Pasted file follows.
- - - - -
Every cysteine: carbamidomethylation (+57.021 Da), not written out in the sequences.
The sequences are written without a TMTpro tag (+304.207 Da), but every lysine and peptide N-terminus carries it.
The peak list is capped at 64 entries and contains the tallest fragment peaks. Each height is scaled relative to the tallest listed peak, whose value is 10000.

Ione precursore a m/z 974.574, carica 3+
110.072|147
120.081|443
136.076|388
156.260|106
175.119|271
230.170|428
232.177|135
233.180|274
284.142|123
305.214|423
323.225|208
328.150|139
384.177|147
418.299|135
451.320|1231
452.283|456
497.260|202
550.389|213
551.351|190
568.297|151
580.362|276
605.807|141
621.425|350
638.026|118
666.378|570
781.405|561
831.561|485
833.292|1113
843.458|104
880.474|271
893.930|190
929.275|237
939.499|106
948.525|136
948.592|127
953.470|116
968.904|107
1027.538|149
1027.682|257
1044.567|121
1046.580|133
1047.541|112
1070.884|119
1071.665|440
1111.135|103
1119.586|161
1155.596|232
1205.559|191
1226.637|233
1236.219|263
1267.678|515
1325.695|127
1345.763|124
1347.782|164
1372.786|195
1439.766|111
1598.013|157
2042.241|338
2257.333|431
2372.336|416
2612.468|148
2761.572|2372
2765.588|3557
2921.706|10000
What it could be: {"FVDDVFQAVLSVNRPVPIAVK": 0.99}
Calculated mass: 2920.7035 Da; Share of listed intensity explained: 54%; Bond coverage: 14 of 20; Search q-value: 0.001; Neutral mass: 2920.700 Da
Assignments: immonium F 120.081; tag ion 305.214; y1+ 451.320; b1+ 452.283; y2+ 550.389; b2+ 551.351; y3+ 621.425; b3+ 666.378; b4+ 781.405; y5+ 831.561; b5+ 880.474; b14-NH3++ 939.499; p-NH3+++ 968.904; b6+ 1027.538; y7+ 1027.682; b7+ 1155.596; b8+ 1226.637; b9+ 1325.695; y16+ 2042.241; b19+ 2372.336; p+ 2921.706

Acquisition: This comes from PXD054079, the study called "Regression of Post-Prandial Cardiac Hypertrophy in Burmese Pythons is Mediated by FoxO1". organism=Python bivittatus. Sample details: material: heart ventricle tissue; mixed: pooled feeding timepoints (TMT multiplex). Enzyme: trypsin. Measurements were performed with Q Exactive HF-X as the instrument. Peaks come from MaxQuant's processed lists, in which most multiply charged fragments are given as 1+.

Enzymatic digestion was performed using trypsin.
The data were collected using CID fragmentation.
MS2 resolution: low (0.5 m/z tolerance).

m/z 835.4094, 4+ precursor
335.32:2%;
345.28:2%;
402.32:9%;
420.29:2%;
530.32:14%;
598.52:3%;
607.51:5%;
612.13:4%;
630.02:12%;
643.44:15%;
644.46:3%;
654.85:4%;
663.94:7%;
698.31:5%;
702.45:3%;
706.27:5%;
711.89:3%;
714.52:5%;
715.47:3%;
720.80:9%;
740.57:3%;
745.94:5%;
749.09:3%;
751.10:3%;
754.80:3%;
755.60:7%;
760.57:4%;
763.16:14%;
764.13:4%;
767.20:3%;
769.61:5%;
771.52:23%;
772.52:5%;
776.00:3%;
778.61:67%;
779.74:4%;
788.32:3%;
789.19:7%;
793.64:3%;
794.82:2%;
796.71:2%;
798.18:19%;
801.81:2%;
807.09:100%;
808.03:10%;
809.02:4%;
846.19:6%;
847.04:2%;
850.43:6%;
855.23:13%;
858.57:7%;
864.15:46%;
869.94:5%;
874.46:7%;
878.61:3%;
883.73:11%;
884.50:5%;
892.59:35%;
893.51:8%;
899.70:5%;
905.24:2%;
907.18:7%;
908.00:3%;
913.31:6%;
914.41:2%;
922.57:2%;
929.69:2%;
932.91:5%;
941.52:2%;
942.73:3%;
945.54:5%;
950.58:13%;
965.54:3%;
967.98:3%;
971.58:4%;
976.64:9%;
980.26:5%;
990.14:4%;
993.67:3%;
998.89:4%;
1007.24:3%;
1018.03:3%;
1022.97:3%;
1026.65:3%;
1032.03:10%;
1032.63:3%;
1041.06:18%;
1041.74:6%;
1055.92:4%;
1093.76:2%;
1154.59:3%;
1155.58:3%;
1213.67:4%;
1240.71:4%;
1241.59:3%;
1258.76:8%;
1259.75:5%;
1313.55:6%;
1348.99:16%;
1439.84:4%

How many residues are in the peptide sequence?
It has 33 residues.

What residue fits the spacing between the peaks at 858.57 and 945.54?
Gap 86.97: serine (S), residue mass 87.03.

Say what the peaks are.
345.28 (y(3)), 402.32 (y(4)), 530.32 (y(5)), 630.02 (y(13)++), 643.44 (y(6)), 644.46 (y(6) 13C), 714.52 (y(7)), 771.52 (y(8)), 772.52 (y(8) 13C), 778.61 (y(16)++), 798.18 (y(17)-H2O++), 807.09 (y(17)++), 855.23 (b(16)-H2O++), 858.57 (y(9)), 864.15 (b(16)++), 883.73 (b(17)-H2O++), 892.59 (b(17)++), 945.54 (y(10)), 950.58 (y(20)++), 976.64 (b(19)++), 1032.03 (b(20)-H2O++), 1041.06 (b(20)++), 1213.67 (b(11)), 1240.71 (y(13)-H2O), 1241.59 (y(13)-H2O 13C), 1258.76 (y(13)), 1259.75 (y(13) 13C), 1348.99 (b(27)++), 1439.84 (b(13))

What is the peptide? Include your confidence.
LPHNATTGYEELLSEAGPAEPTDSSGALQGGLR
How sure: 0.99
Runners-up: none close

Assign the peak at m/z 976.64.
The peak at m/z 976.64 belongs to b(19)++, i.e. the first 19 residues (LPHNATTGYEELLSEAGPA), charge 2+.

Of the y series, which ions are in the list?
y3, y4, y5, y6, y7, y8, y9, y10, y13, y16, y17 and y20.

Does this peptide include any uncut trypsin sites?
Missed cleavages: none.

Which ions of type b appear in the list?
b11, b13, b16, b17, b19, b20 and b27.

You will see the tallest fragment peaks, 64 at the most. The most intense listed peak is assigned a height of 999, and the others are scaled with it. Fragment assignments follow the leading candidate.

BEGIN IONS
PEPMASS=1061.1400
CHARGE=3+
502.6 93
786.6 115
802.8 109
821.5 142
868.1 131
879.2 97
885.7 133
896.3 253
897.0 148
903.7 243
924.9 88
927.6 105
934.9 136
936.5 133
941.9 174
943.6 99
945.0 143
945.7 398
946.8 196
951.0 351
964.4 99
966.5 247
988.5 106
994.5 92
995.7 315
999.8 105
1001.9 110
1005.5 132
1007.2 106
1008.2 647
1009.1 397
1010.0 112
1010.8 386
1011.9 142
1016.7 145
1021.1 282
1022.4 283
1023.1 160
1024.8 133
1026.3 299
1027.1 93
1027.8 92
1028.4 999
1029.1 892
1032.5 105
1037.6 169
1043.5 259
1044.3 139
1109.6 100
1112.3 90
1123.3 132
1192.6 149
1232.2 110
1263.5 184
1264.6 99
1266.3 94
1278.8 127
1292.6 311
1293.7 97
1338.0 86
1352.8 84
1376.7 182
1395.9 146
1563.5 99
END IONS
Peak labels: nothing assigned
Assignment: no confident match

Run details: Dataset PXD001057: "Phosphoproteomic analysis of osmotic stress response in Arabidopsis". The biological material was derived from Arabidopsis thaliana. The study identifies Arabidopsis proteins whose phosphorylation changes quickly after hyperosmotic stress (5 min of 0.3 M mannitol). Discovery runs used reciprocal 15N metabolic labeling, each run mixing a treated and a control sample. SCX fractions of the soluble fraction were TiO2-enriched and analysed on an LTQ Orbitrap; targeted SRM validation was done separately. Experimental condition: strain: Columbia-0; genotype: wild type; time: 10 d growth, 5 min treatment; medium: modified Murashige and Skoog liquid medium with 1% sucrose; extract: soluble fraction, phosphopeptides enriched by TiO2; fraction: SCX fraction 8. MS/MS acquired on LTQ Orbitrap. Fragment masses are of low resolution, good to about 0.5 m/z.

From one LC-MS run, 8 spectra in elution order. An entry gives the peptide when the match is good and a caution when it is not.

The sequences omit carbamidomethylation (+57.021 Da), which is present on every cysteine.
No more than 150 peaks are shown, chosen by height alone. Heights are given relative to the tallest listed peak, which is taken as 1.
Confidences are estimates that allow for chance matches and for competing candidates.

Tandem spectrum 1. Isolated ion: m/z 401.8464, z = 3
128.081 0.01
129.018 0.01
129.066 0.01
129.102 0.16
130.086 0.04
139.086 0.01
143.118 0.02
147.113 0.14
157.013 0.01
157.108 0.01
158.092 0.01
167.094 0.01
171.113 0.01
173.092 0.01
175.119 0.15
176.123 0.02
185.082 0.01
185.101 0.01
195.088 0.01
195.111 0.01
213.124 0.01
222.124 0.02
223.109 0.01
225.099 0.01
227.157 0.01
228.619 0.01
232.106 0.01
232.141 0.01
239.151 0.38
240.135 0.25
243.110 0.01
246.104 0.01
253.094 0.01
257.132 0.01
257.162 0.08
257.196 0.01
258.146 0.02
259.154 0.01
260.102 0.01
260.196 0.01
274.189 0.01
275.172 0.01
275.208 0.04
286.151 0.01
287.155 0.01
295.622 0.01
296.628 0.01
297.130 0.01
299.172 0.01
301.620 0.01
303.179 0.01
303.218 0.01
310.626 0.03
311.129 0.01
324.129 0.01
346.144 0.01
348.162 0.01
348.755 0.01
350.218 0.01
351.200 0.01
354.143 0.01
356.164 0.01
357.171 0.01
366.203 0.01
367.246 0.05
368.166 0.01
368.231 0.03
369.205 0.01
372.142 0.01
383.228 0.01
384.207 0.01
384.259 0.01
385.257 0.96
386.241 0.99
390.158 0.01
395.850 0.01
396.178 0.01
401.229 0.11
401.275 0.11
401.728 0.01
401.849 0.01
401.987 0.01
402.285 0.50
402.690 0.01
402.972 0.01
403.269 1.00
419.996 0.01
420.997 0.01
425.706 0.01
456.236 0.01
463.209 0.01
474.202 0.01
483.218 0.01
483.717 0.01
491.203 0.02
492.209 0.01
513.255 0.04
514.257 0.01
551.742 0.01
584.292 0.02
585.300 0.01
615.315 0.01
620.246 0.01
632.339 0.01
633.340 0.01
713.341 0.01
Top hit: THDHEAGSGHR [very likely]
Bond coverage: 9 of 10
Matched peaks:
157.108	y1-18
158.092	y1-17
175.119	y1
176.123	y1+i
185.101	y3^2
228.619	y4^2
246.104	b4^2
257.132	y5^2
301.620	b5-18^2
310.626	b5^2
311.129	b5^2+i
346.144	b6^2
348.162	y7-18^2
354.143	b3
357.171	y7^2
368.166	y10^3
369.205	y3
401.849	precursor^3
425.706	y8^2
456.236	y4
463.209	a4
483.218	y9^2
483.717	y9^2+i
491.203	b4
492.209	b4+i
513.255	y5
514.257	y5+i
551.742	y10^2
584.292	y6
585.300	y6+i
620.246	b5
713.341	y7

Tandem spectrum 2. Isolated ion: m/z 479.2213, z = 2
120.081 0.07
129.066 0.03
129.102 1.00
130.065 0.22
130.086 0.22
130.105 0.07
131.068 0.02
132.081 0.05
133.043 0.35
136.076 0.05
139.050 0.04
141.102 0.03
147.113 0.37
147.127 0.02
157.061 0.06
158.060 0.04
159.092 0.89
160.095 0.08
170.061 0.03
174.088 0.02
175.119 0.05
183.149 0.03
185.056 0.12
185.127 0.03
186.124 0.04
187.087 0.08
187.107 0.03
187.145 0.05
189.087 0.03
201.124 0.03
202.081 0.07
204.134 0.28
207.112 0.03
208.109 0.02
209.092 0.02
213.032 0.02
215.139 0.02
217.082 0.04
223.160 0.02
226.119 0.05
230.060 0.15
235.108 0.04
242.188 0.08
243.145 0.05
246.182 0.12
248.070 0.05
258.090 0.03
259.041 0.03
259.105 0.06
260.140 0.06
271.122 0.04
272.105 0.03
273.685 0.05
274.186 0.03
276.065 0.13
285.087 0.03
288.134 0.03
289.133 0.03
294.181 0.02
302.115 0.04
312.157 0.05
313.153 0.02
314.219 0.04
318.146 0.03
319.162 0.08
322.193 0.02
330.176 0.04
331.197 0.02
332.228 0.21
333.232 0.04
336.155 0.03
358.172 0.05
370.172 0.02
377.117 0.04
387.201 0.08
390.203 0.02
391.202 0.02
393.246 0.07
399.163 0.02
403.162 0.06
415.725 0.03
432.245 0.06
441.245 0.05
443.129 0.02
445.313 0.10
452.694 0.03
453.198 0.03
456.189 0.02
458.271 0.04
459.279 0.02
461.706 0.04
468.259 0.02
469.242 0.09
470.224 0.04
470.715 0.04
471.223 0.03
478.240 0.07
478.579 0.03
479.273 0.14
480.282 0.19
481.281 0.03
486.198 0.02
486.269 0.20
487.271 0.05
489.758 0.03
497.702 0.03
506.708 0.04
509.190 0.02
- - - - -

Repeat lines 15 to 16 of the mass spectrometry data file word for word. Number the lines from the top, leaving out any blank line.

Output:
323.225|208
328.150|139